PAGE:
Kia-Rai Prewitt, PhD is a psychologist with Cleveland Clinic Behavioral Health. For Mental Health Awareness month, we spoke to her about anxiety, what causes it, and how to build habits that can help manage it.
Read the Q&A with Dr. Kia-Rai Prewitt below.
WAM: The recent Cleveland Clinic/Parade poll shows almost 40% of Americans struggling with their mental health, 45% of them grappling with anxiety, rather than depression. What is anxiety and why is it the number one reported mental illness in this country? What’s going on?
Dr. Prewitt: Anxiety is a persistent worry about everyday situations which can interfere with participation in daily life due to the amount of distress it causes. People experiencing anxiety may worry about a number of things, constantly feel a sense of dread, have trouble relaxing, and may get easily irritated. I think it is the number one reported mental illness in this country due to a number of factors that can contribute to anxiety including stressful events, physical illness, food or financial insecurity, and concerns about safety.
WAM: Women seem to be making up the largest number of people struggling with mental health. Only 57% of mothers rate theirs as high, compared to 74% of fathers. Is the pandemic playing into these numbers, and if so, how?
Dr. Prewitt: The pandemic impacted women much worse than men due to several factors, including overrepresentation in jobs considered essential, lack of access to childcare and other dependent care, and juggling multiple responsibilities at home in addition to other responsibilities.
WAM: It’s interesting to note that while working parents report higher levels of mental/emotional health than non-working parents (69% vs 55%,) they also report higher levels of exhaustion (65%) and anger (42%.) How can these statistics co-exist?
Dr. Prewitt: When people work they often feel a sense of security that they are able to provide for their families which may contribute to higher levels of emotional/mental health, however working parents are also juggling multiple responsibilities including the demands of their job and the demands of parenting which may lead to higher levels of exhaustion and anger.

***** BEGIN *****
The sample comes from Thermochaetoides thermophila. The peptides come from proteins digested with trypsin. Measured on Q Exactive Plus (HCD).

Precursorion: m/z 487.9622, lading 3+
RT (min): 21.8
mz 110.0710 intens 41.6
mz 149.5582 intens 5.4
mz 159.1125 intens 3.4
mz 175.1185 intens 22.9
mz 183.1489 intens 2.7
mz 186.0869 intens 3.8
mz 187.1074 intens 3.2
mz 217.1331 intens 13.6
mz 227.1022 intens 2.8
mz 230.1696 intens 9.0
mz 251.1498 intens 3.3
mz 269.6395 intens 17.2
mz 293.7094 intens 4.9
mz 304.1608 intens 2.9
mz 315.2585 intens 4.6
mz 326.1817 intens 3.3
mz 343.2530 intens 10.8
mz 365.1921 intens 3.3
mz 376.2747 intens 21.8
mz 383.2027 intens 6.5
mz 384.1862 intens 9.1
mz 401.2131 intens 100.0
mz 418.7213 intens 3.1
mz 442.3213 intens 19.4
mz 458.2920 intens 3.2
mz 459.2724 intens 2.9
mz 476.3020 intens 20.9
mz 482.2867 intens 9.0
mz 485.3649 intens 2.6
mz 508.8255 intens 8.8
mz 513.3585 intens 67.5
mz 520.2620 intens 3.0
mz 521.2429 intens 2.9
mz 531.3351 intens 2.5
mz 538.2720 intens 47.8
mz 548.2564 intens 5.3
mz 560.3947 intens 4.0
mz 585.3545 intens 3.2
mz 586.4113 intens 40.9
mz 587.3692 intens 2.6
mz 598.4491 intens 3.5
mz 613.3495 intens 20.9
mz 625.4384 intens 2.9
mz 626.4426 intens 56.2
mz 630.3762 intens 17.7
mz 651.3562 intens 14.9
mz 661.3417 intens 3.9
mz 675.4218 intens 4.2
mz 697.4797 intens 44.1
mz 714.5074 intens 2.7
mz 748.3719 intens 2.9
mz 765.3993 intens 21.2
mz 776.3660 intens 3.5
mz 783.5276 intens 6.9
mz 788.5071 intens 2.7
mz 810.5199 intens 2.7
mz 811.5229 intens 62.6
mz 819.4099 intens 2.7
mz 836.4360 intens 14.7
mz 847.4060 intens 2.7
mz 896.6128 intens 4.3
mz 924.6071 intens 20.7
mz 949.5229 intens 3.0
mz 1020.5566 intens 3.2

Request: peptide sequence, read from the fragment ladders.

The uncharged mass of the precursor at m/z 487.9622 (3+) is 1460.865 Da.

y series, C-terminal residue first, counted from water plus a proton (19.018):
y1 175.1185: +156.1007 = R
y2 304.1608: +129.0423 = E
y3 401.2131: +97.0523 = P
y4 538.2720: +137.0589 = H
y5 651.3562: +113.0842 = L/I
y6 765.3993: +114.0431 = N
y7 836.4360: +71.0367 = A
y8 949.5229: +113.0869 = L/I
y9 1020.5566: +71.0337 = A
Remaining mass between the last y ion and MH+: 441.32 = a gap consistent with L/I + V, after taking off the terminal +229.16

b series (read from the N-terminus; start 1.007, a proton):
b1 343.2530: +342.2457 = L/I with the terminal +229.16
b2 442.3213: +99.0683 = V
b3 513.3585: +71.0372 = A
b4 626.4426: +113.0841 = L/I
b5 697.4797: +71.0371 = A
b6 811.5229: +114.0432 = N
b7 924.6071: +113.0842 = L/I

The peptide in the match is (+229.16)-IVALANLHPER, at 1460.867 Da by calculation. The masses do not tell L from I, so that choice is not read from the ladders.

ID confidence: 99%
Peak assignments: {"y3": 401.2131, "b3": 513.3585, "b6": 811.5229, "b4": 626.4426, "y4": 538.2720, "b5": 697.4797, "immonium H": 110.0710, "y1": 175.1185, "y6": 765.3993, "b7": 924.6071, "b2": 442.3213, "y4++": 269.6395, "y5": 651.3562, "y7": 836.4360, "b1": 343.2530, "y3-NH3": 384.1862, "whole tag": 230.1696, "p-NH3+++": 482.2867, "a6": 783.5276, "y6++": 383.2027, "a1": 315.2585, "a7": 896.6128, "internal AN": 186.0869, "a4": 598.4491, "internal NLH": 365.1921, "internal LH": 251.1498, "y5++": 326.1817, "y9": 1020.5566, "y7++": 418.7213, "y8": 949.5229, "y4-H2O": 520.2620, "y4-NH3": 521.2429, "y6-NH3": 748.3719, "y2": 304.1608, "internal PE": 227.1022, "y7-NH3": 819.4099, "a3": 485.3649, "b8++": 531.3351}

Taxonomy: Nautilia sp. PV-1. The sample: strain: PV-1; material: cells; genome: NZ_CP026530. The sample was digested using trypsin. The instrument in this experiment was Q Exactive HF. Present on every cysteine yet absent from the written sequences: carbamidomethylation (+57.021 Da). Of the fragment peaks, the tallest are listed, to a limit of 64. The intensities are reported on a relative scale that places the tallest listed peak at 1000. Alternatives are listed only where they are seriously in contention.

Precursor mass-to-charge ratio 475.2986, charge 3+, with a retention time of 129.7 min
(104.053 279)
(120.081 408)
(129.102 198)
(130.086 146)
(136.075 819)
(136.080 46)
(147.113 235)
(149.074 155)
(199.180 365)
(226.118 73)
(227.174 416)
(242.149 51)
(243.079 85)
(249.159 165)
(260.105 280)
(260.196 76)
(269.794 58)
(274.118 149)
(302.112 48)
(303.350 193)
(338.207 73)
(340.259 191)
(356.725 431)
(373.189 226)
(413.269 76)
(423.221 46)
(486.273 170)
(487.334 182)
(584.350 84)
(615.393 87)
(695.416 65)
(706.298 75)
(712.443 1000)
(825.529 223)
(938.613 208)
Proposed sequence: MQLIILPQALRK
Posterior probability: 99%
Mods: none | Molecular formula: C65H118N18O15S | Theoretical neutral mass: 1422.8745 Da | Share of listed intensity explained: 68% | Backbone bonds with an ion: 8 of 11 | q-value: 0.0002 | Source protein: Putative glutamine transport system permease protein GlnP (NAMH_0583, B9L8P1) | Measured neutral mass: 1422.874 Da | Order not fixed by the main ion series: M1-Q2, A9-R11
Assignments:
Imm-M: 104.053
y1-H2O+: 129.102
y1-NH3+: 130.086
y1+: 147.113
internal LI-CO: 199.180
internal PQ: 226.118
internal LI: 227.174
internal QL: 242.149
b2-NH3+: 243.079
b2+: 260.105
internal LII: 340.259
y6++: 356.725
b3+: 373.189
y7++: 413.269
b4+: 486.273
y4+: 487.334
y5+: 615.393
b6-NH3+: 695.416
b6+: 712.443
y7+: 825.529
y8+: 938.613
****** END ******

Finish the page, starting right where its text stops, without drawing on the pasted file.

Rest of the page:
WAM: What are some practical tips you give women who come to you complaining of depression or anxiety? Are there some techniques that help lessen feelings of depression and anxiety?
Dr. Prewitt: I would suggest taking multiple small breaks throughout the day and do something nice for yourself daily. Use the time you take a break to do something relaxing such as taking a short walk, changing your environment (i.e. going outside for some fresh air if you are indoors most of the day), engaging in deep breathing exercises, or reach out to a friend or family member to say hello. If you are noticing that you feel down or depressed most days or worried about multiple things daily and it’s impacting your ability to engage in daily activities, I would recommend seeking help from a mental health professional.
WAM: The poll revealed that men find sex a more effective way to feel rejuvenated at the end of a long day (54%) than women (36%) Why the discrepancy?
Dr. Prewitt: Women are often juggling multiple responsibilities and caring for others throughout the day and don’t have much free time. Women often find engaging in solitary activities such as reading a book or practicing yoga to be more relaxing, which then gives them the energy to engage in other activities, such as sex for example.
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